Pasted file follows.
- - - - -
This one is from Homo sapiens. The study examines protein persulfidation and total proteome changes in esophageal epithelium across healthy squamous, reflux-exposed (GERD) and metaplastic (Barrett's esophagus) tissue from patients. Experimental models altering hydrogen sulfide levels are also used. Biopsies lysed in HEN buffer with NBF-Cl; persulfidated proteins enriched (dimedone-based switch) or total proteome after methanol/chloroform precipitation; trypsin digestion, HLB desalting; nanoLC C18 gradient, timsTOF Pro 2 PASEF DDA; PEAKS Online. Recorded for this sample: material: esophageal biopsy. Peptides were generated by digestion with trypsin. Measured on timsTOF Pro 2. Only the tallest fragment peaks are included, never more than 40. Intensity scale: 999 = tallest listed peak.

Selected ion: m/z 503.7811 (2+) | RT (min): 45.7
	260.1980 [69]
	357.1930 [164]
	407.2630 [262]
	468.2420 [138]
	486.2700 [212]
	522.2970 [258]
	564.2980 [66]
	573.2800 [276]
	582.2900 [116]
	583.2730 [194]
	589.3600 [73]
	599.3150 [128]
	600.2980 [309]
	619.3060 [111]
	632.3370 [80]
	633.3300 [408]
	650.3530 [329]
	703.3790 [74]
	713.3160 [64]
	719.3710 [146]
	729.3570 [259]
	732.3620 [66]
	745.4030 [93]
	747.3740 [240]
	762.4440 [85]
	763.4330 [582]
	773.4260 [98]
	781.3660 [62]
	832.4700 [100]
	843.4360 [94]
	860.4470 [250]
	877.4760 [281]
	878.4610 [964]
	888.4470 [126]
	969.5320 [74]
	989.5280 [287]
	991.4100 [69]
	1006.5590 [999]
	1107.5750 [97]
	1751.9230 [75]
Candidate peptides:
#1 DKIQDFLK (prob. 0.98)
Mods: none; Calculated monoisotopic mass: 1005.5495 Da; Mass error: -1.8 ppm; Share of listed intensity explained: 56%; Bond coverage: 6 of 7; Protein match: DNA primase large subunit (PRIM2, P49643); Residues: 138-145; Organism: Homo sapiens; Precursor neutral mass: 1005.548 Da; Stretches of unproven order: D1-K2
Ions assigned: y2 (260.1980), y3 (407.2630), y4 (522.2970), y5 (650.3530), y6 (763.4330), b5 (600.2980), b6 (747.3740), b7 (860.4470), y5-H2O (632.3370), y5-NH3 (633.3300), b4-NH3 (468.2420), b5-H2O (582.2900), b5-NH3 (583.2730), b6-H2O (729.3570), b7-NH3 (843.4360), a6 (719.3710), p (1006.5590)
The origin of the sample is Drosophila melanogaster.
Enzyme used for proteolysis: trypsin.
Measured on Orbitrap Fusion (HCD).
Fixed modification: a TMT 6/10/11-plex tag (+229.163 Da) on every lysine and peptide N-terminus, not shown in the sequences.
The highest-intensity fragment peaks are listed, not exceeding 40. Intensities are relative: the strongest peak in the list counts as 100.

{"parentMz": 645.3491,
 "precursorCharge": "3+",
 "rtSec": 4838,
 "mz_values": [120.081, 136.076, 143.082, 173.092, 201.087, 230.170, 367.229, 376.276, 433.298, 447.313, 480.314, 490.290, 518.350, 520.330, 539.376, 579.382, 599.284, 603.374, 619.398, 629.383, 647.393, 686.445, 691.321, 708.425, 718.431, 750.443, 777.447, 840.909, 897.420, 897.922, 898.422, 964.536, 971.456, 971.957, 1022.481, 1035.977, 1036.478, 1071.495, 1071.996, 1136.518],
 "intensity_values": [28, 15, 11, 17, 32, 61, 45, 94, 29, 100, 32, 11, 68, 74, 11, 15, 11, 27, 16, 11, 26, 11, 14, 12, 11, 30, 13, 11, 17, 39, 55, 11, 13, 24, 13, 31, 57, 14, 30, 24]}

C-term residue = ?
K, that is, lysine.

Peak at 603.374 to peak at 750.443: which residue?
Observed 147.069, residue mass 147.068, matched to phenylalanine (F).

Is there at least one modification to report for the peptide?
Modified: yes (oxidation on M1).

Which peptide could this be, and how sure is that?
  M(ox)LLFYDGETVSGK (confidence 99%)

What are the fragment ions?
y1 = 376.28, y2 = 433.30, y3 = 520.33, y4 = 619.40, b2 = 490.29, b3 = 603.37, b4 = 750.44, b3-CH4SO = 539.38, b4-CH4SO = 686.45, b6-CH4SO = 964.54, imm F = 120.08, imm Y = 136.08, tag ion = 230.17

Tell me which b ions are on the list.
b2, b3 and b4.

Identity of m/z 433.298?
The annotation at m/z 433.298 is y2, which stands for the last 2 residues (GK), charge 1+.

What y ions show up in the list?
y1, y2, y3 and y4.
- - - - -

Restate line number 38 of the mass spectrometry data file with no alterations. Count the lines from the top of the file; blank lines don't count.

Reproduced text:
	989.5280 [287]